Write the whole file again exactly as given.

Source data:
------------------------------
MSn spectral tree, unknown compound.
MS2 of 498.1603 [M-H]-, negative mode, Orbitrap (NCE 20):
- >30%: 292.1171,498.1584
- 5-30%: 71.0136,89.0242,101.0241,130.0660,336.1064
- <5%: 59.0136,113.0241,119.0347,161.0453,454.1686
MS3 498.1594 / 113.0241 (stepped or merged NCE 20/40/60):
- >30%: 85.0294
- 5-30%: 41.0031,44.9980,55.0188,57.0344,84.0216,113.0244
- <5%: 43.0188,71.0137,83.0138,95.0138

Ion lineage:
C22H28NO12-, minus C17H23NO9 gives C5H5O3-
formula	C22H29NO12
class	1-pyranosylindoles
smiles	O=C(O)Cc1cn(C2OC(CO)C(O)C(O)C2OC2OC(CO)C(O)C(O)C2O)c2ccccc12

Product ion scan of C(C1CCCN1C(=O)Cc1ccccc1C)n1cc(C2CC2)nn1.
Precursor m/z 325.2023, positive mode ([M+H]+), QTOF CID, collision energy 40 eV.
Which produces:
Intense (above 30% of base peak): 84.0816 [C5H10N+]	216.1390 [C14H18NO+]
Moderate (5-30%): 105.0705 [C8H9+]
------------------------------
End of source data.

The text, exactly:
MSn spectral tree, unknown compound.
MS2 of 498.1603 [M-H]-, negative mode, Orbitrap (NCE 20):
- >30%: 292.1171,498.1584
- 5-30%: 71.0136,89.0242,101.0241,130.0660,336.1064
- <5%: 59.0136,113.0241,119.0347,161.0453,454.1686
MS3 498.1594 / 113.0241 (stepped or merged NCE 20/40/60):
- >30%: 85.0294
- 5-30%: 41.0031,44.9980,55.0188,57.0344,84.0216,113.0244
- <5%: 43.0188,71.0137,83.0138,95.0138

Ion lineage:
C22H28NO12-, minus C17H23NO9 gives C5H5O3-
formula	C22H29NO12
class	1-pyranosylindoles
smiles	O=C(O)Cc1cn(C2OC(CO)C(O)C(O)C2OC2OC(CO)C(O)C(O)C2O)c2ccccc12

Product ion scan of C(C1CCCN1C(=O)Cc1ccccc1C)n1cc(C2CC2)nn1.
Precursor m/z 325.2023, positive mode ([M+H]+), QTOF CID, collision energy 40 eV.
Which produces:
Intense (above 30% of base peak): 84.0816 [C5H10N+]	216.1390 [C14H18NO+]
Moderate (5-30%): 105.0705 [C8H9+]